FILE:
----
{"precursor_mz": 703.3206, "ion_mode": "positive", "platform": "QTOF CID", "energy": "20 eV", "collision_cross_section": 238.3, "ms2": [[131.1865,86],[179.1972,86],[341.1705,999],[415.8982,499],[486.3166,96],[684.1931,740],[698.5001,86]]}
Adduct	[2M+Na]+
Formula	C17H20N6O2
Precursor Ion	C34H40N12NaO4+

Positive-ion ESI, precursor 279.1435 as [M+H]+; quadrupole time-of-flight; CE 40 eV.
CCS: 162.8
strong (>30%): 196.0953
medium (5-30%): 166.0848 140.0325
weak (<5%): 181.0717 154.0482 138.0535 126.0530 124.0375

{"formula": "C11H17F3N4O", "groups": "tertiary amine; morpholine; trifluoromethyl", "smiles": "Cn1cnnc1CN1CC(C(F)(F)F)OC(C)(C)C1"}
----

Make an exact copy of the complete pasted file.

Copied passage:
{"precursor_mz": 703.3206, "ion_mode": "positive", "platform": "QTOF CID", "energy": "20 eV", "collision_cross_section": 238.3, "ms2": [[131.1865,86],[179.1972,86],[341.1705,999],[415.8982,499],[486.3166,96],[684.1931,740],[698.5001,86]]}
Adduct	[2M+Na]+
Formula	C17H20N6O2
Precursor Ion	C34H40N12NaO4+

Positive-ion ESI, precursor 279.1435 as [M+H]+; quadrupole time-of-flight; CE 40 eV.
CCS: 162.8
strong (>30%): 196.0953
medium (5-30%): 166.0848 140.0325
weak (<5%): 181.0717 154.0482 138.0535 126.0530 124.0375

{"formula": "C11H17F3N4O", "groups": "tertiary amine; morpholine; trifluoromethyl", "smiles": "Cn1cnnc1CN1CC(C(F)(F)F)OC(C)(C)C1"}